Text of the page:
The non-clinical spotlight series exists to shed light on all of the interesting paths that physical, occupational, and speech therapy professionals have taken. Today’s spotlight focuses on Angela Forsyth, PT, DPT, who went from physical therapist to REBUILD Program Director at Diplomat Specialty Infusion Group. Want to be featured on The Non-Clinical PT? Know of someone who’d be a great person to interview? Please reach out today!
What is your full name and title?
Angela Forsyth, PT, DPT
REBUILD Program Director for Diplomat Specialty Infusion Group
Where did you go to PT school, and when did you graduate?
Where did you work when you first finished school, and for how long?
I worked at Thomas Jefferson University Hospital, a large tertiary care center. I did all of the rotations, from acute care to the rehab unit. I eventually landed in the outpatient department and also became the liaison to the hemophilia program. I was there about six years.
When did you first start carving out your niche?
Frankly, it all started because I had a supervisor who wasn’t interested in a new opportunity at our hospital. I was a newish grad (out for two years). Around that time, the Centers for Disease Control (CDC) was starting a surveillance program of blood products being used by patients with hemophilia.
When the CDC started scanning for blood safety, they also added a musculoskeletal component for data collection, which meant data and ROM measurements were required from us PTs.
I joke that my supervisor set me up for my dream career, but it’s true. I was at a hospital that had a department with a federally-funded hemophilia treatment center, so my supervisor figured the best solution was making one of the staff PTs figure it all out, and she was like, “This is a great project for a new grad!” (Translation: Here’s a project with a bunch of work that I don’t want to do!)
I can never thank her enough for having that attitude! My niche practice in hemophilia that I began in those days has literally taken me around the world.
After six years at Jefferson, I was asked to officially join the hemophilia team at the Hospital of the University of Pennsylvania when they moved there to set up a new center. I worked in the comprehensive care model with that team in the hemophilia and thrombosis program for 11 years.
Our team included a hematologist, nurse, social worker and physical therapist. Outside of work, I was very active in my local area and with both the National Hemophilia Foundation (NHF) and World Federation of Hemophilia (WFH), in leadership and faculty roles relating to the musculoskeletal complications on bleeding and working to improve physical therapy care for affected individuals.
When the leadership at Penn changed, I decided to move on as well, but always remained active in the hemophilia community with patient care as well as with the NHF and WFH.
Along with my job in home health, I started work as a consultant in the hemophilia centers at Christiana Hospital in Delaware and RUSH University Hospital in Chicago and also established a consulting relationship with several pharmaceutical companies that manufacture hemophilia infusion products.
At what point did you wind up pursuing a non-clinical role, and why?
I wasn’t actively seeking a non-clinical role. I had been treating for years with my specialty niche of hemophilia and working with patients with bleeding disorders and, as I mentioned, working my way more into consulting work. While I was doing this, one of the nurses from the hemophilia community was emailed a blast of recruiting info.
We hadn’t crossed paths in years, but this nurse thought of me when she saw one of the postings, and she contacted me. One thing led to another, and I wound up leaving clinical care for my current role!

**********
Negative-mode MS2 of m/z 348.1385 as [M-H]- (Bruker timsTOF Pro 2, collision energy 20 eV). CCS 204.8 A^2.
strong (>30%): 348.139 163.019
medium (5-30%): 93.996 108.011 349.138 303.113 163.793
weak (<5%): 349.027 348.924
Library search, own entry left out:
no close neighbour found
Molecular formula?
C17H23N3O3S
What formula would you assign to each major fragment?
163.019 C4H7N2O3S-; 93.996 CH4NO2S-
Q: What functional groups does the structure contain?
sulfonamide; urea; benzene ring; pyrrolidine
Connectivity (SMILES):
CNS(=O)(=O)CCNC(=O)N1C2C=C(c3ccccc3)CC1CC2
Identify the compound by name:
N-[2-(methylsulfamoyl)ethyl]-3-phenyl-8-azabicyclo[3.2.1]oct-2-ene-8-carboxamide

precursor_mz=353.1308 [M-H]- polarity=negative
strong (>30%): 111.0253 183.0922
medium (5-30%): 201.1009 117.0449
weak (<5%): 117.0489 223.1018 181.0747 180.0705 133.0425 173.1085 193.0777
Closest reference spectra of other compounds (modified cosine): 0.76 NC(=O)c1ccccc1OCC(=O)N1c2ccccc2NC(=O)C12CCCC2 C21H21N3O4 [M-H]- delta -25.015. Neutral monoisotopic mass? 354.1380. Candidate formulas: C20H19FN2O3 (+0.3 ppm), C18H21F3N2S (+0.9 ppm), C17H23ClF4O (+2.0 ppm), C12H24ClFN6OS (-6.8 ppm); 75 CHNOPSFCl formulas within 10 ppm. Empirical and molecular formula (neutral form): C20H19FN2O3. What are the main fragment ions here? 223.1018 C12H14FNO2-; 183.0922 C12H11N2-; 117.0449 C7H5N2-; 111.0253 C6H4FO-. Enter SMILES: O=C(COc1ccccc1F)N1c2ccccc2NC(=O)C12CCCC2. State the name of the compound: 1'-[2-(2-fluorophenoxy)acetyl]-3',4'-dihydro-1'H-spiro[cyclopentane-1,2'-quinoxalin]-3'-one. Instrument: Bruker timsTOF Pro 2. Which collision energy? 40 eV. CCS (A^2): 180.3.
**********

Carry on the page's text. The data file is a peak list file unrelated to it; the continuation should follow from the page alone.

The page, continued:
What exactly is this non-clinical role?
I’m the Program Director for REBUILD at Diplomat Specialty Infusion Group. REBUILD is a leading-edge collaborative care program designed to enhance physical therapy services, and promote positive therapy outcomes for people with hemophilia.
At first, I wasn’t sure what to expect, but knew it would be a great opportunity to work in my niche practice and be able to help more patients than just the ones in my clinical practice.
It turned out to be a role with a national specialty pharmacy, Diplomat Specialty Infusion Group (DSIG), which is built on serving the unique needs of individuals who receive specialty infusion treatment. DSIG brought me on because they wanted to provide a value-added service to the community, and my role as the REBUILD program director is focused specifically on helping patients with bleeding disorders like hemophilia.
What was this service they wanted to add?
Lots and lots of support and education. Most patients with bleeding disorders have muscle and joint problems from bleeding. They bleed into their muscles, and also into synovial joint spaces.
This causes lots of short-term and long-term problems. Patients will wind up with lost ROM or function, and they might develop contractures or hemophilic arthropathy, which is similar to OA.
These patients need a physical therapist, but many of us PTs don’t learn much more than a cursory paragraph or two about the coagulation cascade and bleeding disorders during PT school. The company that hired me wanted to bridge that gap and provide this much-needed education to both patients and therapists.
So what exactly does your role as program director entail?
I mentor PTs who don’t have experience with bleeding disorders, and I provide them with educational resources in order to more confidently work with these patients.
My role is to support any patient who has a bleeding disorder and a musculoskeletal complication that is appropriate for PT services, and enroll them in this free program. There is no purchase or obligation to the patient or the therapist.
I then help these patients find a PT in the area who takes their insurance. I meet with these PTs one-on-one, and I work with them in the background to help the patients get the treatment they need, and help the therapists have the support and resources to give the best possible care to these patients.
So basically, I help other PTs successfully treat patients with bleeding disorders.